Height of the structure also impacts the construction cost greatly. The higher the floor height or ceiling height of the building, the more elegant and spacious it looks. But additional height force the structural elements of the building to be sturdier and also adds the quantity for the wall materials and finishes which in turn leads to a higher cost.

    Number of rooms and number of toilet and baths in your house will obviously also impact cost of construction.

    Glass is more expensive than masonry wall, as such, the cost goes up when more windows are added to the building. The cost difference is further amplified if specialized glass such as tempered and laminated glass is used instead of an ordinary glass.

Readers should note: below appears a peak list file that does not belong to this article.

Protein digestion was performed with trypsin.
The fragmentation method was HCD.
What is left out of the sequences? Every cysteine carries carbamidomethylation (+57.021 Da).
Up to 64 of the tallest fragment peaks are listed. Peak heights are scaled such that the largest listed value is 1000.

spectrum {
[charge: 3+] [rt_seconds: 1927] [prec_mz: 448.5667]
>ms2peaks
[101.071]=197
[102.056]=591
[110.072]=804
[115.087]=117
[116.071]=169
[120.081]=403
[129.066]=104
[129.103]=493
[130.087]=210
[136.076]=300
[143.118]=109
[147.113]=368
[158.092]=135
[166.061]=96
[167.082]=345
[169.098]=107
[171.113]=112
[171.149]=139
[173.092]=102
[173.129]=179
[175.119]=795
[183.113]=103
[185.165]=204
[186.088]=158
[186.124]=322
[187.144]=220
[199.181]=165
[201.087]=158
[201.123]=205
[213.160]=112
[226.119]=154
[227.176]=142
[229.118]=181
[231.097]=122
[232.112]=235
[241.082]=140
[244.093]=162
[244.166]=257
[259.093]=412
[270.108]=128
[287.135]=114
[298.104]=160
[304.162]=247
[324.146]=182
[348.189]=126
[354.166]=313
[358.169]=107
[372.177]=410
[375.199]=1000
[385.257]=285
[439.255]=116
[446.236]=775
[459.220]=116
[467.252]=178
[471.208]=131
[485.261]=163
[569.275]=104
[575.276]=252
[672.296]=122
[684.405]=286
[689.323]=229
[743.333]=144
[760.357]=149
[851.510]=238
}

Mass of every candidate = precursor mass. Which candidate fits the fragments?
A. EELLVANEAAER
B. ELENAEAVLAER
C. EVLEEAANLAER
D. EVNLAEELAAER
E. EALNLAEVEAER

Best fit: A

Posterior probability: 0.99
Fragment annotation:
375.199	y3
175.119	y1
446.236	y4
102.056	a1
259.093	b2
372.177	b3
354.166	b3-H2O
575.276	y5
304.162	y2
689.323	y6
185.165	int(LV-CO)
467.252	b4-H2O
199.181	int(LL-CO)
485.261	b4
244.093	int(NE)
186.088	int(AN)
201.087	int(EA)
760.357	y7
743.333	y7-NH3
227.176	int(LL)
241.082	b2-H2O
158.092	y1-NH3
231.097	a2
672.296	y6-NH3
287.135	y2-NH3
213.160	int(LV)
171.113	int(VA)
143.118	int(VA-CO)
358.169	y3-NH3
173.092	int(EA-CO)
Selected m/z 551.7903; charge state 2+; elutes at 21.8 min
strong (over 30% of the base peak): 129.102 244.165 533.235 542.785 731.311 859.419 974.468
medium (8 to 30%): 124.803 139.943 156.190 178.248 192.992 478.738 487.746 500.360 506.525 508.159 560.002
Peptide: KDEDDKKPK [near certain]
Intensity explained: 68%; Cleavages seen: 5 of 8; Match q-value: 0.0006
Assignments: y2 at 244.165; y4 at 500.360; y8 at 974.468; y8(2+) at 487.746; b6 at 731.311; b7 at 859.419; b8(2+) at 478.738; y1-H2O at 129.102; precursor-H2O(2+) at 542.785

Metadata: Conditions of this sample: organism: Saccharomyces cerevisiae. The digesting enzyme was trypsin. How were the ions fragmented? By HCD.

Types of Structural system such as precast panels, load bearing chb, cast-in-place wall panels and reinforced concrete frame differ in cost greatly and will influence the total cost in a major way. Cast-in-place wall panels is the most expensive type but reinforced concrete frame is the universally accepted practice and have been subject to different international studies and tests, as such, this is considered the most safe and structurally sound system.

    Types of materials used such as pipes and wires also put impact on the total cost. Branded materials which is expected to be of higher quality is also expected to be higher in cost. Interior walls can also differ based on materials used, such as concrete-hollow-block or fiber-cement board.

    Types of finishes and fixtures are those that are seen by the eyes after the project is completed. Cost will vary greatly depending on the type and brand of finishes used. Method of installation and warranty period for each item may also affects the cost.